The Intricacies of Chinese Sustainable Seafood Consumption

August 6, 2021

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Edition six of 2021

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China is the world’s largest market for seafood. Understanding this market is therefore crucial when exploring seafood sustainability. That’s why with this article we want to examine the priorities, assumptions and perceptions that drive the Chinese shrimp market in particular, and what all of this means for sustainable seafood consumption in general.

China’s seafood market at a glance

China is the world’s top seafood importer: in 2020, it imported 3.86 million MT, worth $12.7 billion. With rapid urbanization and rising incomes, consumers are demanding a wider range of seafood products1. In particular, China has been experiencing an increase in shrimp imports. As the second largest shrimp importer worldwide, it imported 738,703 MT of shrimp in 2020, an impressive 280% more than in 2016. This growth has provided an opportunity for global shrimp producers to diversify their export: instead of only exporting to saturated markets like the US, Europe and Japan, they are now also exporting to this large and expanding Chinese market2. Needless to say, China is an influential market when it comes to seafood consumption.

Sustainable seafood certification in its infancy

Seafood sustainability certification is relatively new to the Chinese. Although the idea that producers should invest in certification and that buyers should exercise their market power to choose sustainable seafood is common in the US and North-western Europe, this concept is still in its infancy in China3. Though seafood sustainability certification standards such as the Marine Stewardship Council (MSC), Aquaculture Stewardship Council (ASC) and Best Aquaculture Practices (BAP) are present in China, their efforts are focused on the certification of seafood produced in China, but which is then exported to foreign markets.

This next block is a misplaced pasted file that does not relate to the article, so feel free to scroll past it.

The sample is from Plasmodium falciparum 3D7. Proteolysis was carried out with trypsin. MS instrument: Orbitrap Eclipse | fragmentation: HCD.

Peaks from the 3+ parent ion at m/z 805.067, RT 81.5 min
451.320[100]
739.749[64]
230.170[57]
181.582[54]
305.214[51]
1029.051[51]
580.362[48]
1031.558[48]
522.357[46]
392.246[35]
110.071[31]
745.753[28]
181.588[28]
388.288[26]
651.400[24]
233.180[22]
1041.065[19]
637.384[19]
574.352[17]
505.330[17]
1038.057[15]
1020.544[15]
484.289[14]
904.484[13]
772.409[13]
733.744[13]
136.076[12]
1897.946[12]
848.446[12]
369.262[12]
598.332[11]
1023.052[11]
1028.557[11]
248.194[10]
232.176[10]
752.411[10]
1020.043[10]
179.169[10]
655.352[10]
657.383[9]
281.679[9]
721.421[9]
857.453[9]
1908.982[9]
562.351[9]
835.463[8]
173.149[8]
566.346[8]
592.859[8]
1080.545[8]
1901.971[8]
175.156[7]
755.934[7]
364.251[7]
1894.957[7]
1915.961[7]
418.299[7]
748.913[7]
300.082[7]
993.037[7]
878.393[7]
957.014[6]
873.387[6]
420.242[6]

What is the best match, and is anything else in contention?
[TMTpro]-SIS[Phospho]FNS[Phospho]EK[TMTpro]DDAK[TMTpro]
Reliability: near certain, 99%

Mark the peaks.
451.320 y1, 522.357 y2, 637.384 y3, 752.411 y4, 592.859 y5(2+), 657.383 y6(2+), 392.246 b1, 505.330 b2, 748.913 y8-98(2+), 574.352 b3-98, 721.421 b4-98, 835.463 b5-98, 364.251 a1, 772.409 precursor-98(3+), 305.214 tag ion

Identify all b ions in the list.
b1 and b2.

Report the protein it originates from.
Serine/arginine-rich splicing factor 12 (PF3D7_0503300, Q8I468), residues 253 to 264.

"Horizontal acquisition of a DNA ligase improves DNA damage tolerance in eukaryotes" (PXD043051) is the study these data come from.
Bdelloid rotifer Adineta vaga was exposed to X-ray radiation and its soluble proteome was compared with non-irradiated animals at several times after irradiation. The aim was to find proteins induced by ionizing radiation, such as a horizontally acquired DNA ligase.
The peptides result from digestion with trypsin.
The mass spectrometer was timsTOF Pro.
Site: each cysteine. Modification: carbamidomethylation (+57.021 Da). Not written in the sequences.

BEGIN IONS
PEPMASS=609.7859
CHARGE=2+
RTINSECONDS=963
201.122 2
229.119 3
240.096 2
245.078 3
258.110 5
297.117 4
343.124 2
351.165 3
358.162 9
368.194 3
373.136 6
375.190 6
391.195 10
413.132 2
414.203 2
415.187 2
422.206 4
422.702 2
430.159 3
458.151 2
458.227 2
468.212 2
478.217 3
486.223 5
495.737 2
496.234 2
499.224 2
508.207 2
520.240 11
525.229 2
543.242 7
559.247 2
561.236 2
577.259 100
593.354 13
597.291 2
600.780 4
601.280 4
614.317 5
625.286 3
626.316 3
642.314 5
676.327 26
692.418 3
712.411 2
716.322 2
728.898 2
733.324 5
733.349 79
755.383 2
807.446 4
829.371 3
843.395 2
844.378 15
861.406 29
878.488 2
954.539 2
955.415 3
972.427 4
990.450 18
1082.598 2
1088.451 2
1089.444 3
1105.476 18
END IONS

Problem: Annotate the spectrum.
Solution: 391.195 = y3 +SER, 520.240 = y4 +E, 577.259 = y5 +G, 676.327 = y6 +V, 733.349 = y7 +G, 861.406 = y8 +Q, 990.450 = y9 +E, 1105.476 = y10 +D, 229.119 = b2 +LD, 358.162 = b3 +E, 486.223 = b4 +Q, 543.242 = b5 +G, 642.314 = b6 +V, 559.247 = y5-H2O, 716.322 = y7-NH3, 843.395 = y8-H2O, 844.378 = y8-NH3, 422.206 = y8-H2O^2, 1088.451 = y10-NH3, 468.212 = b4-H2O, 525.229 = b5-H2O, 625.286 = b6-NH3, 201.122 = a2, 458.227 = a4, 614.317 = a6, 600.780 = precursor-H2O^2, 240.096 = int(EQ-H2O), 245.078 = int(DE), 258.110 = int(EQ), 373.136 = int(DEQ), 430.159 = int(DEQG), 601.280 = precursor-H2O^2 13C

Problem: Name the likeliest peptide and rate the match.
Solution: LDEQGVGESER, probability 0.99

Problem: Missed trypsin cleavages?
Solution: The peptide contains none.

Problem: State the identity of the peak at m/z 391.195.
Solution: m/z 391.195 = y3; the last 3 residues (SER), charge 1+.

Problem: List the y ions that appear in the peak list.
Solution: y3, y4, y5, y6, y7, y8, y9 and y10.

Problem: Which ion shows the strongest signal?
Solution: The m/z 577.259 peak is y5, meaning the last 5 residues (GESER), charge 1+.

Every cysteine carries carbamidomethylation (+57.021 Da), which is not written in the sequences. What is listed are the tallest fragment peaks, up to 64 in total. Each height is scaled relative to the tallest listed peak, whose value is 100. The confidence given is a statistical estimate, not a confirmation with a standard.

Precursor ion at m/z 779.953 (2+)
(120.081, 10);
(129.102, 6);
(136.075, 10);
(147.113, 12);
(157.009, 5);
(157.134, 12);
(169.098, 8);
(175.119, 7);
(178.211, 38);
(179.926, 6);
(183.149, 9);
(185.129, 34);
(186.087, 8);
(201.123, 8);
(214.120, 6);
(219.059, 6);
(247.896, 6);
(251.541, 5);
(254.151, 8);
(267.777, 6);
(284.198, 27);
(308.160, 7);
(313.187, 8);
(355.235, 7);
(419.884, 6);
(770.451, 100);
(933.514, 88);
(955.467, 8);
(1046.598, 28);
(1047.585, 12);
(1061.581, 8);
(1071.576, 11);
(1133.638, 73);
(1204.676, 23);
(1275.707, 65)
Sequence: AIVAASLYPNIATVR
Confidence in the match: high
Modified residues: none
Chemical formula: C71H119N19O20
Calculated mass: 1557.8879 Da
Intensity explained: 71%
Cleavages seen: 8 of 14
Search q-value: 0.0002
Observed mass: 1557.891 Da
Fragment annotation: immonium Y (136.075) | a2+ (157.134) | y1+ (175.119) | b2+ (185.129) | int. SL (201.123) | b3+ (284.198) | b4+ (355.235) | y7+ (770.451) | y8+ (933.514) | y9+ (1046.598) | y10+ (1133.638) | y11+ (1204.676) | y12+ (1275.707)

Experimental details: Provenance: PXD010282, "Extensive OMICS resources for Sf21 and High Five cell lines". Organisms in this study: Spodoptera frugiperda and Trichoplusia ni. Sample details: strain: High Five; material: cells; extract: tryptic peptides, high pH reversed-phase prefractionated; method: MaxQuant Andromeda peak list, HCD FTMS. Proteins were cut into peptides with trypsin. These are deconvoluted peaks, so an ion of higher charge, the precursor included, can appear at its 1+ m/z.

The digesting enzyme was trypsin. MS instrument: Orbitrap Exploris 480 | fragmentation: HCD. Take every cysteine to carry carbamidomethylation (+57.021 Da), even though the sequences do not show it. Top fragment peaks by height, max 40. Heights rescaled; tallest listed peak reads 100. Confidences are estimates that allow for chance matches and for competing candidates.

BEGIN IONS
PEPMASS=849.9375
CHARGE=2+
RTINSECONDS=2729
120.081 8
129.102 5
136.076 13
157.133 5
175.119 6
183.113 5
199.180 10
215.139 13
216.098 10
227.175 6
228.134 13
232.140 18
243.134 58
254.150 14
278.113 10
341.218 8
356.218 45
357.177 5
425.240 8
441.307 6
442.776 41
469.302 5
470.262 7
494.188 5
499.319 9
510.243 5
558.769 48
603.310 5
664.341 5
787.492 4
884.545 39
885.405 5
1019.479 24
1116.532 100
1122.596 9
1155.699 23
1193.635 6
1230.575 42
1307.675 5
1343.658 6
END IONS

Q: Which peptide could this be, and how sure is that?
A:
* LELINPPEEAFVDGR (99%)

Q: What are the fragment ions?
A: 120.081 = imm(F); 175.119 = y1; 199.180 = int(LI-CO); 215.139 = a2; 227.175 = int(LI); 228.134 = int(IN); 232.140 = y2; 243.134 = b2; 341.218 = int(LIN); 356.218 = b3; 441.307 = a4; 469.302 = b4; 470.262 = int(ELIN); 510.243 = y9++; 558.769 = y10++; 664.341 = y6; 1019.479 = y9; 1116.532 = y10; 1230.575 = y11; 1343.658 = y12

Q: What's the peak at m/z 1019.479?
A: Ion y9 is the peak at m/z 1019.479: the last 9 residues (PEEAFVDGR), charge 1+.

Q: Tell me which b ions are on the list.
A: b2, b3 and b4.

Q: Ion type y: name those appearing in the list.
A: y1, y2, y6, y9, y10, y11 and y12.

Consequently, the consumption of certified seafood in China is low. Though a small number MSC, ASC and BAP-labelled products can be found in high-end supermarkets, hotels and restaurants, most of it is imported luxury seafood. A quick search of online retail web shops such as Alibaba and JD.com doesn’t find any products carrying sustainability certification. However, these web shops do reveal food safety, quality and social certifications such as BRC, ISO and SA8000. JD.com also indicates whether a product has undergone the nucleic acid test to prove that no trace of COVID-19 can be detected.

Seafood sustainability certification is relatively new to the Chinese. Although the idea that producers should invest in certification and that buyers should exercise their market power to choose sustainable seafood is common in the US and North-western Europe, this concept is still in its infancy in China.



Government and civil society sustainable seafood efforts

While the consumption of sustainability certified seafood is currently negligible in China, government and civil society efforts to promote seafood sustainability do exist. That being said, government attention is clearly more focused on improving seafood production: aquaculture policy development centres around administering zoning permits, developing a farming licence and registration system, and controlling seed quality and food safety regulation. Traceability is also high on the agenda, and policies to improve traceability have been introduced, mostly relating to limiting food safety risks3.